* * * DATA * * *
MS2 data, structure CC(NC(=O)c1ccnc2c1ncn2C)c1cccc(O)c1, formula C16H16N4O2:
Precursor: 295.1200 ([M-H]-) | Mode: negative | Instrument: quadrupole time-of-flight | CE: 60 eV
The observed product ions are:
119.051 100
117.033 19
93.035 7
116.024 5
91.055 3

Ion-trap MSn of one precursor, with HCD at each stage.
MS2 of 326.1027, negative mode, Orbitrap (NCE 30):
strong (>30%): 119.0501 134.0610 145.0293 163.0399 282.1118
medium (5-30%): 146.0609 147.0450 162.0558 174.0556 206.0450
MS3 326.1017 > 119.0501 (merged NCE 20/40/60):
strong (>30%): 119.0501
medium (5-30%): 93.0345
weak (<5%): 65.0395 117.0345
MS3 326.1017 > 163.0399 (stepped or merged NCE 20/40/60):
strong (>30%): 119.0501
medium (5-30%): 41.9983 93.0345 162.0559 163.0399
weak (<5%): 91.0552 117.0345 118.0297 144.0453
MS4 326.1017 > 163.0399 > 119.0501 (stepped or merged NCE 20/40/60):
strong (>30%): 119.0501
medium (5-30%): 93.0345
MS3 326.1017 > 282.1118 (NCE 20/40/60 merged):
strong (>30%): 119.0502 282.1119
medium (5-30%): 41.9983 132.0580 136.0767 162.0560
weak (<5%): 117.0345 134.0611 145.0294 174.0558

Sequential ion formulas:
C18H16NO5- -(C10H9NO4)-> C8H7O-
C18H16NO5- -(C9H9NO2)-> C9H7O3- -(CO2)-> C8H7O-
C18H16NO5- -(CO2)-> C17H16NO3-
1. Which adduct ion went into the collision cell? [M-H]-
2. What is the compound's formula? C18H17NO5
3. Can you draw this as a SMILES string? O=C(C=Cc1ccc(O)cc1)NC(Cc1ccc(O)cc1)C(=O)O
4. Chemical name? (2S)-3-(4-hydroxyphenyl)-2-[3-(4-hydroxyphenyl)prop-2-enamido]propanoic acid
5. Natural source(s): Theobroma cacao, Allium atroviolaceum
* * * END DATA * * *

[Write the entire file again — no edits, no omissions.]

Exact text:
MS2 data, structure CC(NC(=O)c1ccnc2c1ncn2C)c1cccc(O)c1, formula C16H16N4O2:
Precursor: 295.1200 ([M-H]-) | Mode: negative | Instrument: quadrupole time-of-flight | CE: 60 eV
The observed product ions are:
119.051 100
117.033 19
93.035 7
116.024 5
91.055 3

Ion-trap MSn of one precursor, with HCD at each stage.
MS2 of 326.1027, negative mode, Orbitrap (NCE 30):
strong (>30%): 119.0501 134.0610 145.0293 163.0399 282.1118
medium (5-30%): 146.0609 147.0450 162.0558 174.0556 206.0450
MS3 326.1017 > 119.0501 (merged NCE 20/40/60):
strong (>30%): 119.0501
medium (5-30%): 93.0345
weak (<5%): 65.0395 117.0345
MS3 326.1017 > 163.0399 (stepped or merged NCE 20/40/60):
strong (>30%): 119.0501
medium (5-30%): 41.9983 93.0345 162.0559 163.0399
weak (<5%): 91.0552 117.0345 118.0297 144.0453
MS4 326.1017 > 163.0399 > 119.0501 (stepped or merged NCE 20/40/60):
strong (>30%): 119.0501
medium (5-30%): 93.0345
MS3 326.1017 > 282.1118 (NCE 20/40/60 merged):
strong (>30%): 119.0502 282.1119
medium (5-30%): 41.9983 132.0580 136.0767 162.0560
weak (<5%): 117.0345 134.0611 145.0294 174.0558

Sequential ion formulas:
C18H16NO5- -(C10H9NO4)-> C8H7O-
C18H16NO5- -(C9H9NO2)-> C9H7O3- -(CO2)-> C8H7O-
C18H16NO5- -(CO2)-> C17H16NO3-
1. Which adduct ion went into the collision cell? [M-H]-
2. What is the compound's formula? C18H17NO5
3. Can you draw this as a SMILES string? O=C(C=Cc1ccc(O)cc1)NC(Cc1ccc(O)cc1)C(=O)O
4. Chemical name? (2S)-3-(4-hydroxyphenyl)-2-[3-(4-hydroxyphenyl)prop-2-enamido]propanoic acid
5. Natural source(s): Theobroma cacao, Allium atroviolaceum